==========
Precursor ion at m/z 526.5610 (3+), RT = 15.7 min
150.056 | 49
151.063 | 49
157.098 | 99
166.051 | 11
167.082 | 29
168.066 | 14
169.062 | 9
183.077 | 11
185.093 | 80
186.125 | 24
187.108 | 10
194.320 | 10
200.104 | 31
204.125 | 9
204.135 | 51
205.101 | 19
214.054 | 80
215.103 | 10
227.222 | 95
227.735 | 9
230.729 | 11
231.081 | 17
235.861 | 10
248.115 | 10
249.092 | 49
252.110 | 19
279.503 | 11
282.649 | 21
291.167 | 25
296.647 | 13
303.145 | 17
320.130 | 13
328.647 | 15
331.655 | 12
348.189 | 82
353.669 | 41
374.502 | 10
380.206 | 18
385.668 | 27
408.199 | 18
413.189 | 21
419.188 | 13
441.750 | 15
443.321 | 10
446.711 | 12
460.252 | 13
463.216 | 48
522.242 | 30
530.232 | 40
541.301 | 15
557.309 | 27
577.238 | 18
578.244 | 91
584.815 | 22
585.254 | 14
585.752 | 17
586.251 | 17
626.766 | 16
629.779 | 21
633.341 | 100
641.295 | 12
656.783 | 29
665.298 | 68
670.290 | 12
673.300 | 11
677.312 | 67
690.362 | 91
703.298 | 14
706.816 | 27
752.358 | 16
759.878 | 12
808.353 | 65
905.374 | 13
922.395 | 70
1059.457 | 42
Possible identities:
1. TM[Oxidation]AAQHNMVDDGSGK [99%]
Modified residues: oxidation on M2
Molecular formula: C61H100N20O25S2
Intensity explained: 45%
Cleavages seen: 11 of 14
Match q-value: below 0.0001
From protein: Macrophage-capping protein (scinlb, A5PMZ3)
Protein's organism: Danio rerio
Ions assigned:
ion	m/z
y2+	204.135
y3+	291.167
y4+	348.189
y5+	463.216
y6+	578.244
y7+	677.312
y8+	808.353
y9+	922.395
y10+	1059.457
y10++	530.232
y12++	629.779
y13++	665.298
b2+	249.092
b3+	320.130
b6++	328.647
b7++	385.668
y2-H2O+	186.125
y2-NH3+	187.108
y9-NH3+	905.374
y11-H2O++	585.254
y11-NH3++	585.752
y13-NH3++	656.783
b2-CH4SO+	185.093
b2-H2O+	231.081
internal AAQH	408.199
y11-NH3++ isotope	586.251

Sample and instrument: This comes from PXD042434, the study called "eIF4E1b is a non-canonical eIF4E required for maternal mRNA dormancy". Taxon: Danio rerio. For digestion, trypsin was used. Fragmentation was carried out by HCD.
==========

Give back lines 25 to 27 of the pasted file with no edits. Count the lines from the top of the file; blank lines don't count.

248.115 | 10
249.092 | 49
252.110 | 19